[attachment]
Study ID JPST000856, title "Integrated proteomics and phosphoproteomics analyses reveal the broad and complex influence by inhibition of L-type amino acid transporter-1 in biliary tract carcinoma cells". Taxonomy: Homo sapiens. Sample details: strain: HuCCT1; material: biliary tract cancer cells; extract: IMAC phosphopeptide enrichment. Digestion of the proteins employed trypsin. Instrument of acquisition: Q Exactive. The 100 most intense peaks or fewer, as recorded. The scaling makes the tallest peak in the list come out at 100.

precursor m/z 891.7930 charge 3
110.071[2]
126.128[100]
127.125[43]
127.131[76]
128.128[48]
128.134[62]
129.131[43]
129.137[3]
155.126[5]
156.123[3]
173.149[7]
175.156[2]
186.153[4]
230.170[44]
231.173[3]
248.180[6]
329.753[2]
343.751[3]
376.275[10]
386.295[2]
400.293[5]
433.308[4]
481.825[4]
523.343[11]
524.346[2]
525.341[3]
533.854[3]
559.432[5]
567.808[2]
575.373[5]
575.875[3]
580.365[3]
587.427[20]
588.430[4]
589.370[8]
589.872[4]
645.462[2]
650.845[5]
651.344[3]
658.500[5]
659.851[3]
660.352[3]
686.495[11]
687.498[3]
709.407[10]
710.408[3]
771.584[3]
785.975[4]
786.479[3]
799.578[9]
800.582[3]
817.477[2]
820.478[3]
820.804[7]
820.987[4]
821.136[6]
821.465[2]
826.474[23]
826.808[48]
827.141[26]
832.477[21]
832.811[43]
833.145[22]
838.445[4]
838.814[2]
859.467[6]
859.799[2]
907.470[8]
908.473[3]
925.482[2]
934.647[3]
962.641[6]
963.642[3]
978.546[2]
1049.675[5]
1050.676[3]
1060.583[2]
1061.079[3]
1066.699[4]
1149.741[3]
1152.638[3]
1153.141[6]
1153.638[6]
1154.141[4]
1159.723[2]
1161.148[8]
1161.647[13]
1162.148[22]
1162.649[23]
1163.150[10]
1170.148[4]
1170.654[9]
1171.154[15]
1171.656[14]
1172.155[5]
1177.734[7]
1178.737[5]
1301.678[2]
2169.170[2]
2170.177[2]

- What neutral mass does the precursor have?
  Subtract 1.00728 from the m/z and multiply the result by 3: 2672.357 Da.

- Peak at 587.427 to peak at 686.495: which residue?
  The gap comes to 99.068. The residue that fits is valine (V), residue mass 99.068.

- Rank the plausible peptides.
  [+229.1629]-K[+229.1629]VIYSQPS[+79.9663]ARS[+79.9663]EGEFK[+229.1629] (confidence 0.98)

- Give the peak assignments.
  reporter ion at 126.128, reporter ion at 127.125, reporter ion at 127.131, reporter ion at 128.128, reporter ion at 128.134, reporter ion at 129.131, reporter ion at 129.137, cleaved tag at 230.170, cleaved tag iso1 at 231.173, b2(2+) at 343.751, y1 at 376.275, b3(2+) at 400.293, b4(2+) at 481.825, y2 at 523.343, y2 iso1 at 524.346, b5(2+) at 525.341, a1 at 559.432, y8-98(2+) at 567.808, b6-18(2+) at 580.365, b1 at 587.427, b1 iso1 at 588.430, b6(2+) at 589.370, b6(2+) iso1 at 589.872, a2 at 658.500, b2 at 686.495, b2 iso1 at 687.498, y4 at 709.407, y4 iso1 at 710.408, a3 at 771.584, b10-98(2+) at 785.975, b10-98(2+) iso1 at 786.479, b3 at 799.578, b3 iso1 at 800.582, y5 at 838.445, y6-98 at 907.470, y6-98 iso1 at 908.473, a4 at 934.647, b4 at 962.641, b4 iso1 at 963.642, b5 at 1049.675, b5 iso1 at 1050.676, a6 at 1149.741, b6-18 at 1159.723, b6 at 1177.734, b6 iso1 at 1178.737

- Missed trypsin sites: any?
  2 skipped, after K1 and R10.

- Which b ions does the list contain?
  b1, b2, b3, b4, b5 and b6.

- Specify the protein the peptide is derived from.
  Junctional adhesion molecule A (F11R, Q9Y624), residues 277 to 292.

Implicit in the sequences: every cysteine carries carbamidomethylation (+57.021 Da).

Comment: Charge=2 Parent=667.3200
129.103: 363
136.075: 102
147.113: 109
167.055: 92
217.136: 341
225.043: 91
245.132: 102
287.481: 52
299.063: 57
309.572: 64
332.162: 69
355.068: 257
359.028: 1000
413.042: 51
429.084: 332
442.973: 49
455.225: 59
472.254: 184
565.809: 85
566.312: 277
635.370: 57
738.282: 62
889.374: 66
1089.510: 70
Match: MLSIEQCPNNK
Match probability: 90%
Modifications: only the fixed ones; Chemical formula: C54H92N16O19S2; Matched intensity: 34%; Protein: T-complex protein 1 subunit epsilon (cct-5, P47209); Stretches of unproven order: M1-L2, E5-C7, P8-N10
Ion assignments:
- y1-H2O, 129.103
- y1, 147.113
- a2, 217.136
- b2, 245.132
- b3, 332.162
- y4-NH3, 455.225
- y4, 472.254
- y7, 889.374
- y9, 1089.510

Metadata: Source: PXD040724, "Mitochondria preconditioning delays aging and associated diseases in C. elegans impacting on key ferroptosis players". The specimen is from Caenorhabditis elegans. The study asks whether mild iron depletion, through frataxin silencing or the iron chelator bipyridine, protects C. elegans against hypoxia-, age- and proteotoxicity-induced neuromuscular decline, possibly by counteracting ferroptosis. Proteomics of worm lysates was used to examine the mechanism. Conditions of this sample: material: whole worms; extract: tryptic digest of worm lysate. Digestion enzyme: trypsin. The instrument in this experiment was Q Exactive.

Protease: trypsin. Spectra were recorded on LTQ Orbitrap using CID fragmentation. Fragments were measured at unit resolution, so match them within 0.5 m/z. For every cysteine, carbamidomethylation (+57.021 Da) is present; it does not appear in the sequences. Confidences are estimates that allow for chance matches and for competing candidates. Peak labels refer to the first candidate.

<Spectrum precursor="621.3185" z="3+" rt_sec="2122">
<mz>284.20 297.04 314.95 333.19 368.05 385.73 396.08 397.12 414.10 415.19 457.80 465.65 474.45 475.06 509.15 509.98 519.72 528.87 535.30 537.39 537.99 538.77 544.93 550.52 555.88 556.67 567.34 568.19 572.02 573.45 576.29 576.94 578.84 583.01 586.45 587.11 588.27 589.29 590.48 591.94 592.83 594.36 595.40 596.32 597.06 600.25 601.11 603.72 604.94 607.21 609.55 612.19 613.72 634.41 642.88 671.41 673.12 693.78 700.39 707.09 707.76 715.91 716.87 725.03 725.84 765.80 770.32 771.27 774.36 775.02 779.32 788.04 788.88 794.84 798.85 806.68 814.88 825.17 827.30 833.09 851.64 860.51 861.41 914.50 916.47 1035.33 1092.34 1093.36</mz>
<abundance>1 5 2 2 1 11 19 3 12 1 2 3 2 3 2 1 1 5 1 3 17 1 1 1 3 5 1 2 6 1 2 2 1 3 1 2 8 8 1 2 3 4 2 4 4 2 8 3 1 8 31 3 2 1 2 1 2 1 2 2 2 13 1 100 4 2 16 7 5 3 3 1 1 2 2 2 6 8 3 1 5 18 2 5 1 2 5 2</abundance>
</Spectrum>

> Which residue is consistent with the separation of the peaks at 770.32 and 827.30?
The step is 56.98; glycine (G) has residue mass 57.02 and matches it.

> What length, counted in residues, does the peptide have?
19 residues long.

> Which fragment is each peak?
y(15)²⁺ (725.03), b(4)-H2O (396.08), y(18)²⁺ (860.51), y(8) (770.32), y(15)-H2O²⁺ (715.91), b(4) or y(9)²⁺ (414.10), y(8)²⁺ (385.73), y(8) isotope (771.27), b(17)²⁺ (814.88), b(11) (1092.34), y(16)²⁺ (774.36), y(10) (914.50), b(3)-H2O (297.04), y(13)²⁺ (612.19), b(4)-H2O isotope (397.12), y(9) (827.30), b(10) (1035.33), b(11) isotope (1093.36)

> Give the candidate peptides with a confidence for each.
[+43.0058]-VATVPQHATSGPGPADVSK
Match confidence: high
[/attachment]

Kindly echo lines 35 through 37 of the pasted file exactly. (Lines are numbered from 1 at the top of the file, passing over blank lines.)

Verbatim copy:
587.427[20]
588.430[4]
589.370[8]